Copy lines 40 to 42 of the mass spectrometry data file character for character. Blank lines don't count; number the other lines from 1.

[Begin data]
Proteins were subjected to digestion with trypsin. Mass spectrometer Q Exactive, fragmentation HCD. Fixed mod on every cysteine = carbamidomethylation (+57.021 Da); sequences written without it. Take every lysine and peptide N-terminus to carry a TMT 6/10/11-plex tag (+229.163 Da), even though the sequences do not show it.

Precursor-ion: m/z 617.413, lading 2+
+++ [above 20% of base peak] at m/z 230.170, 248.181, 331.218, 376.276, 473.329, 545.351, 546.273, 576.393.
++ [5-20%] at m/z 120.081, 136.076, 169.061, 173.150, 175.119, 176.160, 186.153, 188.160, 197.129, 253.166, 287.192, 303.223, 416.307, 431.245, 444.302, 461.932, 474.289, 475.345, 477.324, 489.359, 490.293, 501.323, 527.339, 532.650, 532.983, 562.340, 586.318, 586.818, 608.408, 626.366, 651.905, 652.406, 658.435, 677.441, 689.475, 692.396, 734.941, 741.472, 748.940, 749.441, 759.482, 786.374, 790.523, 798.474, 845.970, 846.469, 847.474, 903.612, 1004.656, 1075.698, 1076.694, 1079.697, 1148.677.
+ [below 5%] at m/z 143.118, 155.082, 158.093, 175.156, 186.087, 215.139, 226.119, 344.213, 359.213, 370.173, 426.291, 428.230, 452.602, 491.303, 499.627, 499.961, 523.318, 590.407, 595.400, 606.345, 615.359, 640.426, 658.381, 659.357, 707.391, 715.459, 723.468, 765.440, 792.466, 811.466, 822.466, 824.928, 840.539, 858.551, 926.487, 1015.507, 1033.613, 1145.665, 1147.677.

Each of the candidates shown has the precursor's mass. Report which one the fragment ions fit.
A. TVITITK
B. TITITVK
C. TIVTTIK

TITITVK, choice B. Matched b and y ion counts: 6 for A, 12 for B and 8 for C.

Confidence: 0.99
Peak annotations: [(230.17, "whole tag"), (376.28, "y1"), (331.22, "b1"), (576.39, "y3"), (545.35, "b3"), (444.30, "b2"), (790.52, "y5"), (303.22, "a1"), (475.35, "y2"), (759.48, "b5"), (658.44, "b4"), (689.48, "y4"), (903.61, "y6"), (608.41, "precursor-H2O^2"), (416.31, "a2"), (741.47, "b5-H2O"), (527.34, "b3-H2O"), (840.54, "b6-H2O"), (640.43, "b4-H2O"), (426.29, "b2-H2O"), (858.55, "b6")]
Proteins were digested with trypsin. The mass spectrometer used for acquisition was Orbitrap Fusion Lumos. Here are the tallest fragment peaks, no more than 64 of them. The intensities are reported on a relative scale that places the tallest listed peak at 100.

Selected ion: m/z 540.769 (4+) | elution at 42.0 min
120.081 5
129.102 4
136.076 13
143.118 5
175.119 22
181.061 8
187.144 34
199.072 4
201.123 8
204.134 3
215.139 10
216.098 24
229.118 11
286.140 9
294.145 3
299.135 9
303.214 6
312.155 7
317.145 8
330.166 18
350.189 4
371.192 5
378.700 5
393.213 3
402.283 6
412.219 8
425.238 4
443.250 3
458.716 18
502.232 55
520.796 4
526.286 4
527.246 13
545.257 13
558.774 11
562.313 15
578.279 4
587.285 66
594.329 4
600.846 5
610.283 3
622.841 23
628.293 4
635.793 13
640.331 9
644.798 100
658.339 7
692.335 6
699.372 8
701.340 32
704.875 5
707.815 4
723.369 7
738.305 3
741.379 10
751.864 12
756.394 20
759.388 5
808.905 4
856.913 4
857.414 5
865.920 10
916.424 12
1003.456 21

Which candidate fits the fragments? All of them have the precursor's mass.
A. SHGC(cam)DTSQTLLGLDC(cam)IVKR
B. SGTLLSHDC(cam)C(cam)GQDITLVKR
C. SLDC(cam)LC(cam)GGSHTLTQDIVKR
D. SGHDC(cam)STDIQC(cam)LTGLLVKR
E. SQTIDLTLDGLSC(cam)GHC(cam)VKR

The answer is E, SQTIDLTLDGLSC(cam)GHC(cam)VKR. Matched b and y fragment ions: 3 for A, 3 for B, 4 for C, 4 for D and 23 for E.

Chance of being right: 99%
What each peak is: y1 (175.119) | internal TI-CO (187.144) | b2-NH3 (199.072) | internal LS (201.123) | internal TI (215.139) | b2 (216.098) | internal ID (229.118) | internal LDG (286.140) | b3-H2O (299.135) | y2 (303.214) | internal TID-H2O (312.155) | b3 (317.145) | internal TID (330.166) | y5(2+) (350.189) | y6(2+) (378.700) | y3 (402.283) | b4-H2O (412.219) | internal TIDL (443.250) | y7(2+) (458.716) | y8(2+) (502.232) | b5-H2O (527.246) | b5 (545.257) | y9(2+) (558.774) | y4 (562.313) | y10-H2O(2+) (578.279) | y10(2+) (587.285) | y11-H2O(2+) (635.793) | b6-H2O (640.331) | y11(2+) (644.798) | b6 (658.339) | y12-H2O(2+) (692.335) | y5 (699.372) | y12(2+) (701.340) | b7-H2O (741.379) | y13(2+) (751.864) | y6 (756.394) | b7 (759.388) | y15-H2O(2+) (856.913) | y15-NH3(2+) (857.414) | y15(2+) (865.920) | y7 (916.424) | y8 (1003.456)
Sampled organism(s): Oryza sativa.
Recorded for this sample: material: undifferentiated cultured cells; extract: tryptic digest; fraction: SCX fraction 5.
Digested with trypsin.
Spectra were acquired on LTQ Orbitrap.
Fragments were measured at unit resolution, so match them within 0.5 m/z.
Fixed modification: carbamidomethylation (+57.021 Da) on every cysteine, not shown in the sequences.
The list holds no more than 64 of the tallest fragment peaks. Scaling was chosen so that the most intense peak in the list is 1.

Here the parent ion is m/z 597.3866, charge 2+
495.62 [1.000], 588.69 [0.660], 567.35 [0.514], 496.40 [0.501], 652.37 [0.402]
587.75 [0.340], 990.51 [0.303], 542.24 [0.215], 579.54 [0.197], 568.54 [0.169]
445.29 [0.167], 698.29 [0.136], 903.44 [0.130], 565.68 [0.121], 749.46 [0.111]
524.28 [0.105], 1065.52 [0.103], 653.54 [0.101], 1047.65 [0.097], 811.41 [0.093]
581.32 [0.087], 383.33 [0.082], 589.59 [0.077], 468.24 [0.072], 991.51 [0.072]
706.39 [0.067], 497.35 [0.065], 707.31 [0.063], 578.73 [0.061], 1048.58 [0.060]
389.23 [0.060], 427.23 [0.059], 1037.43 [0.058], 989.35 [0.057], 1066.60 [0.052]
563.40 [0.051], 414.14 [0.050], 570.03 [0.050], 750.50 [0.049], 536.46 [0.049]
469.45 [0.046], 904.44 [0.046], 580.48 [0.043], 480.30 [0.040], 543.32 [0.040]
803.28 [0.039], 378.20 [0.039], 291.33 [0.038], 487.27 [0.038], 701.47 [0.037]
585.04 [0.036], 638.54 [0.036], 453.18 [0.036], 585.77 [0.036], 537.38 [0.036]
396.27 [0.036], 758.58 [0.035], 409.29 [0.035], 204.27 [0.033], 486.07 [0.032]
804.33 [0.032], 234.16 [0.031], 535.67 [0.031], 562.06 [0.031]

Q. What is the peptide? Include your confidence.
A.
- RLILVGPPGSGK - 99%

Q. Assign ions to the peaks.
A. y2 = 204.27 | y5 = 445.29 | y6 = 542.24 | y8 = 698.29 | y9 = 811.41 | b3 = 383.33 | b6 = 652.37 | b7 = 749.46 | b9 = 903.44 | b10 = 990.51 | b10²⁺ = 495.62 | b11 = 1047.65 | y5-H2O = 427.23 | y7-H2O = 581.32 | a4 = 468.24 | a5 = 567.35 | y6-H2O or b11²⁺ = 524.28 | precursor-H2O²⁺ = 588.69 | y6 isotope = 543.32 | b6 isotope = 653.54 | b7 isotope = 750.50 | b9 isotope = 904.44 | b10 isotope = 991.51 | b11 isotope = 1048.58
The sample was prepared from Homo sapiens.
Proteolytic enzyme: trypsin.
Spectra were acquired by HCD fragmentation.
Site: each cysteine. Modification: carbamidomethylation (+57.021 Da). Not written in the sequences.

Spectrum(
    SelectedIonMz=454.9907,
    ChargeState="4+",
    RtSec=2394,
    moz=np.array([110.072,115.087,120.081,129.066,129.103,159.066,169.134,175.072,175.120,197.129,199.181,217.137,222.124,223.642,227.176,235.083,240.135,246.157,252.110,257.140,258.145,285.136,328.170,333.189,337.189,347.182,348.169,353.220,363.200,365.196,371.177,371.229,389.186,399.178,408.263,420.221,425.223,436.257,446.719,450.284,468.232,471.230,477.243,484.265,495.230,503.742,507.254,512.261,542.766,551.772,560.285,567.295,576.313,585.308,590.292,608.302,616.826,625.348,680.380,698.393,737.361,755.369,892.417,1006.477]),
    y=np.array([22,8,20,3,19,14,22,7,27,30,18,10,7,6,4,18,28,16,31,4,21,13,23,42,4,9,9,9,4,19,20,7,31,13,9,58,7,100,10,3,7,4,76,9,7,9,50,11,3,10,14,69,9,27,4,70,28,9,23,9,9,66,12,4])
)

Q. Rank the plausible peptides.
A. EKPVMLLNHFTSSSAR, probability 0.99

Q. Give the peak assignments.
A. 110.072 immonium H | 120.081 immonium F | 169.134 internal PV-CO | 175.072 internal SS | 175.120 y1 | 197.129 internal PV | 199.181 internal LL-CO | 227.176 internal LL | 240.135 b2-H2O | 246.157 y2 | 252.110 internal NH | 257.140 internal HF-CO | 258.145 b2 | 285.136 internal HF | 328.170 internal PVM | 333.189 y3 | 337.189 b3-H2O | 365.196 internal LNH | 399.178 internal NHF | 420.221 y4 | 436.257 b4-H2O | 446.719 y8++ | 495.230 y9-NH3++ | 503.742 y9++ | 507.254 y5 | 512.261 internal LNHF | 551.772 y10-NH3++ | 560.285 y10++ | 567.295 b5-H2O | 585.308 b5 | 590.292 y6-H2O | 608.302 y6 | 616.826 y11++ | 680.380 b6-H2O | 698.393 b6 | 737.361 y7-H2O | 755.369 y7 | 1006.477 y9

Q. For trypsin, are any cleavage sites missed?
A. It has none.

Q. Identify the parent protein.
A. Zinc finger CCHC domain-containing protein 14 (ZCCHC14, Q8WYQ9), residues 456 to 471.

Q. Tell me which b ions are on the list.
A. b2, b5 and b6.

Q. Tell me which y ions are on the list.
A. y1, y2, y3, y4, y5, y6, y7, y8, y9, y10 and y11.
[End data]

412.219 8
425.238 4
443.250 3